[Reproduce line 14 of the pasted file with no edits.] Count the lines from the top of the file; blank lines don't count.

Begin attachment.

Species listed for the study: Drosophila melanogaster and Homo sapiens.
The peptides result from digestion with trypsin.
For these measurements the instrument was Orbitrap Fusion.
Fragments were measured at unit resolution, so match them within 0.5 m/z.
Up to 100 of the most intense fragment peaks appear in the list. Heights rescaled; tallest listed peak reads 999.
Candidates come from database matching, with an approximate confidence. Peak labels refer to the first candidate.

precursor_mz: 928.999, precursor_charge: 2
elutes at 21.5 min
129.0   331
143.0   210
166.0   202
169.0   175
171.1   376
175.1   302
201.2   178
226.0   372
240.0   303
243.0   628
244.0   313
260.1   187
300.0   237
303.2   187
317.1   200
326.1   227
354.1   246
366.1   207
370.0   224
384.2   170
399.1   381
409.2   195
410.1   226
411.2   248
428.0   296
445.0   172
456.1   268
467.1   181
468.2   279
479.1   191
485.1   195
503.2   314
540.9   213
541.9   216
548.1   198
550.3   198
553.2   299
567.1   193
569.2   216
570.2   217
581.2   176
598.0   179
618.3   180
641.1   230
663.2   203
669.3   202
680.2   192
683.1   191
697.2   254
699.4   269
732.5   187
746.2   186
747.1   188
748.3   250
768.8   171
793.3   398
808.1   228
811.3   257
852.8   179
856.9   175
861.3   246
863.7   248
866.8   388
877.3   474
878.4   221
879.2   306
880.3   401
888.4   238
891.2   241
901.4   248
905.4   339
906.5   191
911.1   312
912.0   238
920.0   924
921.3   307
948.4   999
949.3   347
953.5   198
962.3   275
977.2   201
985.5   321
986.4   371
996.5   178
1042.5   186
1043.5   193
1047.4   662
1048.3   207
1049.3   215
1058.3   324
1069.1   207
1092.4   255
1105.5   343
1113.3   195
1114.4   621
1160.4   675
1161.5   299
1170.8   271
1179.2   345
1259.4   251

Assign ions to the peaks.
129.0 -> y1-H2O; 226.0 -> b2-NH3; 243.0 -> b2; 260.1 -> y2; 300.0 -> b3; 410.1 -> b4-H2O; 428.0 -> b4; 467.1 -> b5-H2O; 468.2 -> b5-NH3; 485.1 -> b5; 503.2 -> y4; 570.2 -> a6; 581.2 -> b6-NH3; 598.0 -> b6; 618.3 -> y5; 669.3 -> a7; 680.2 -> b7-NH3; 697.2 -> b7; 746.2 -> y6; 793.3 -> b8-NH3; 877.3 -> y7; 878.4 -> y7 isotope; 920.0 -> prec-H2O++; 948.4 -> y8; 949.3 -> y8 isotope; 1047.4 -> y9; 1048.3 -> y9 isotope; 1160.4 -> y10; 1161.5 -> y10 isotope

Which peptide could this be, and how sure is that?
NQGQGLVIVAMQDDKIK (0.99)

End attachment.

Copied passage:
175.1   302